St. Peter’s Basilica interior IV

Just like Urban VIII before him, Alexander VII commissioned Bernini to build his tomb. However, Alexander did not live to see the start of the tomb’s construction. It wasn’t until 1672, under Pope Clemens X, that work finally commenced, and the tomb was consecrated in 1678 under Innocentius XI. Bernini’s assistants did most of the actual work, although the design was of course Gian Lorenzo’s, and he closely monitored the execution.

Tomb of Alexander VII       Alexander VII      Sculptures        Open door

St. Peter’s Basilica: Tomb of Alexander VII
photos: Jacob Maurer open door: Carlo Raso
Tomb of Alexander VII  Charity
photos: Carlo Raso

Charity      Charity and Alexander VII

Alexander VII’s tomb is located in the southwest corner of the basilica, above the Porta Santa Marta, behind which the sacristy used to be. A cloth of coloured marble is draped over the door. Alexander VII, is depicted in a kneeling position wearing a pluvial, his tiara lies inconspicuously beside him. Below the plinth one can see four life-size marble figures. In the foreground: Charity (holding a child) and to the right Truth with one of her feet on top of the earth (truth rules the entire world) and the sun’s rays in her hand. Behind these two figures are two more personifications: Justice and Prudence.

The pope initially wanted Modesty and Truth to meet and Justice and Peace to embrace each other. The Vatican eventually decided against the idea because of the late pope’s foreign policies; peace and modesty were not exactly the two qualities that this pope had excelled in. So the personifications of Modesty and Peace were replaced by Prudence and Charity.

Truth       Earth

Tomb of Alexander VII Truth
photo: Carlo Raso

Tomb Alexander VII      Bozzetto     Victoria and Albert Museum      ‘Mors ad Caelos’

Tomb of Alexander VII:  ‘Mors ad Caelos’
photos: Sailko

The combination of Death and his hourglass directly above the middle of the doors refers to an old and long-lasting tradition in which these images represent the door that you eventually have to pass through and definitively close behind you. In the Chigi Chapel for example, you can read the motto ‘Mors ad Caelos’: Death opens the road to heaven. The doors under the niche suggest they lead to his grave.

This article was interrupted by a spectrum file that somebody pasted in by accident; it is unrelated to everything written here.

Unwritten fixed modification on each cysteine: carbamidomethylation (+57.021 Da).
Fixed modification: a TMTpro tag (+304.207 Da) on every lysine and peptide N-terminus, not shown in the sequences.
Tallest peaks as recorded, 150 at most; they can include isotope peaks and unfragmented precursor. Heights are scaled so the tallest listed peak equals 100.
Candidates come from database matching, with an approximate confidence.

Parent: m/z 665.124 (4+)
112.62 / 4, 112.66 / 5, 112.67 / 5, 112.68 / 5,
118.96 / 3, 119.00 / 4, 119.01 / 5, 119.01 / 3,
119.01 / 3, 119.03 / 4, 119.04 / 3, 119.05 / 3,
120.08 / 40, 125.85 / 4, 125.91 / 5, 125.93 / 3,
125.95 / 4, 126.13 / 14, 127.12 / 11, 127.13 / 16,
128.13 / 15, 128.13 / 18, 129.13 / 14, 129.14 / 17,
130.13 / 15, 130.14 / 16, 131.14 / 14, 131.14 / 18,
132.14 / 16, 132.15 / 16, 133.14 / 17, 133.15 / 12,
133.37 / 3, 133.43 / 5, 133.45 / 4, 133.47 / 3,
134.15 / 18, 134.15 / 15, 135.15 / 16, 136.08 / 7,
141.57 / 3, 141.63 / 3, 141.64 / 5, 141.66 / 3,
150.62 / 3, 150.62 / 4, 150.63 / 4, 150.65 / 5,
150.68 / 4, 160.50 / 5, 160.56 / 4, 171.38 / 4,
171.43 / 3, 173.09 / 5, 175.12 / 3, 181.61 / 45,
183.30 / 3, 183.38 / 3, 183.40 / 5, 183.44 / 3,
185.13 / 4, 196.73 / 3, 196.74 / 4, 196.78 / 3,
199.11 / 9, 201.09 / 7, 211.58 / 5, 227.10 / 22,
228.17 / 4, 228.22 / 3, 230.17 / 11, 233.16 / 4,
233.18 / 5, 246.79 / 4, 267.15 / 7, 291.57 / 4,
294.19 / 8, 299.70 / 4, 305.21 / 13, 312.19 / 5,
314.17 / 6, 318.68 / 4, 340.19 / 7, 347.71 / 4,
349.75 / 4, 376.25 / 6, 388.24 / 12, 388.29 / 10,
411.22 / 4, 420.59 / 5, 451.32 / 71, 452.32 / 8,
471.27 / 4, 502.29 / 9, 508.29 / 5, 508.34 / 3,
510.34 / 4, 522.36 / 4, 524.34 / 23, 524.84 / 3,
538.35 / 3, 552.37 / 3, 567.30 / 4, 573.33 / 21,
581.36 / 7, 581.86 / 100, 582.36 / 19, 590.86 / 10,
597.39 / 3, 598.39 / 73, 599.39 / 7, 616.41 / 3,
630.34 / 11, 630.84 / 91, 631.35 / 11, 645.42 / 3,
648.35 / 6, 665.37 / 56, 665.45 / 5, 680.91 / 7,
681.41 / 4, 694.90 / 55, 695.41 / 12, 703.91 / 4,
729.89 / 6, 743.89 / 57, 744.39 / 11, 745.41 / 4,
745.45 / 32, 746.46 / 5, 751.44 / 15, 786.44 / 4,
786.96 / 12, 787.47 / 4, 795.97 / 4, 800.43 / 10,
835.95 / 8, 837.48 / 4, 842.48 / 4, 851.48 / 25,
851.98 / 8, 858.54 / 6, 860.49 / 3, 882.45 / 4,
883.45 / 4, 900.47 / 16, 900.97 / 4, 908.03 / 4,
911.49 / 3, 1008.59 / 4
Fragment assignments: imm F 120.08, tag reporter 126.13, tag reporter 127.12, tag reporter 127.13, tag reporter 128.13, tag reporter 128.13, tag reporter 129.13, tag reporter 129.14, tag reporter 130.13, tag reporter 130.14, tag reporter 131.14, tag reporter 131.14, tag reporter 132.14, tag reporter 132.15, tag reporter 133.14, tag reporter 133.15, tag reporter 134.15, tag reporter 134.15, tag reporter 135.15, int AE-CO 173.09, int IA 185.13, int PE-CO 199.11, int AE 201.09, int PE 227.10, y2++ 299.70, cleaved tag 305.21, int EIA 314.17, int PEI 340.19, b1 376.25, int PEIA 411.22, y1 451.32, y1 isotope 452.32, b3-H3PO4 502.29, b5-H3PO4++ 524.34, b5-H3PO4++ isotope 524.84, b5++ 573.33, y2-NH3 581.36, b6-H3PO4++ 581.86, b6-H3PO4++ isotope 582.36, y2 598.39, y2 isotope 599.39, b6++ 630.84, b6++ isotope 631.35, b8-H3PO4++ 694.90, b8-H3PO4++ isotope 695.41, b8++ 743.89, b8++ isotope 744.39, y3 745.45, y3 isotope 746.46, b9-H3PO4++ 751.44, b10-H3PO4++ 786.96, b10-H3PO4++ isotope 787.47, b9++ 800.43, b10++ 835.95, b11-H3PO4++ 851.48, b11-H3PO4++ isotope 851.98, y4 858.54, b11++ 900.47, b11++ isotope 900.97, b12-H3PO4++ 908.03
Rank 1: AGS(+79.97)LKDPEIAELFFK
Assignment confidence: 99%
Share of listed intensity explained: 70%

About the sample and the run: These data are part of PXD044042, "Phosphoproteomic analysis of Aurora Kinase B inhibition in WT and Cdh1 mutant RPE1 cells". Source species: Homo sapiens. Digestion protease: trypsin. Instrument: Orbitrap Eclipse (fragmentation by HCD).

Death and his hourglass        Hourglass

 Tomb of Alexander VII: Death hourglass
photo hourglass: Carlo Raso

Guido Ubaldo Abbtini ‘Pope Alexander VII’ 1655-1656

Surrounded by these four virtues, Alexander VII is praying that his soul may triumph over death. Pope Alexander VII was obsessed with death. It is known that Alexander VII commissioned Bernini to build a casket for him only three days after he was elected pontiff. He placed this casket and marble skull (bottom) in his bedroom as a memento mori. Alexander VII also ate all his meals from dishes decorated with human skulls.

In 1656 Alexander met Gian Lorenzo to discuss the design of his tomb and the necessary marble was ordered straight away. After Alexander VII’s death Cardinal Flavio Chigi (L.F. Voet 17e eeuw) ensured that the tomb was completed as agreed. In 1672 Bernini received final payment for the tomb: 1000 scudi; the tomb was completed in 1678 (More information see Wikipedia).

Guido Ubaldo Abbtini 'Pope Alexander VII'

St. Peter’s cathedra and the albaster window with the Holy Ghost

St. Peter’s cathedra window Holy Ghost
photos: Steven Zucker and window: Erik Törner
photo: Arthur T. LaBar

The Throne of St. Peter and Dove of the Holy Spirit

Archaeological research has shown that the cathedra, or seat, dates from a later period.

Cathedra Petri     Tiara     The Chair of St. Peter      The Holy Ghost      Apse

St. Peter’s cathedra
photos: Lawrence OP; Wikipedia; tiara: David Macchi and apse: Feng Zhouc

“Around the inside of the dome is written, in letters 1.4 metres
TV ES PETRVS ET SVPER HANC PETRAM AEDIFICABO ECCLESIAM MEAM ET TIBI DABO CLAVES REGNI CAELORVM; you are Peter, and on this rock I will build my. and I will give you the keys of the kingdom of heavenVulgate Matthew 16:18 (Matthew 16:18)

Beneath the lantern is the inscription
S. PETRI GLORIAE SIXTVS PP. V. A. M. D. XC. PONTIF. V (To the glory of St Peter; Sixtus V, pope, in the year 1590, the fifth of his pontificate.” Source Wikipedia

photo: Burkhard Mücke

We will also climb the dome; between the double shells, that is. The dome is a design by Michelangelo, who based his dome on Brunelleschi’s famous dome of the Florence cathedral.

Dome interior    Lantern

St. Peter’s dome
photos: Jebulon; dome interior: Anna Fox and Wikipedia

You will get to see the wooden scale model of St Peter’s dome on the day of your visit to the Vatican Museum.

Continuation Rome day 4: Bernini’s Scala regia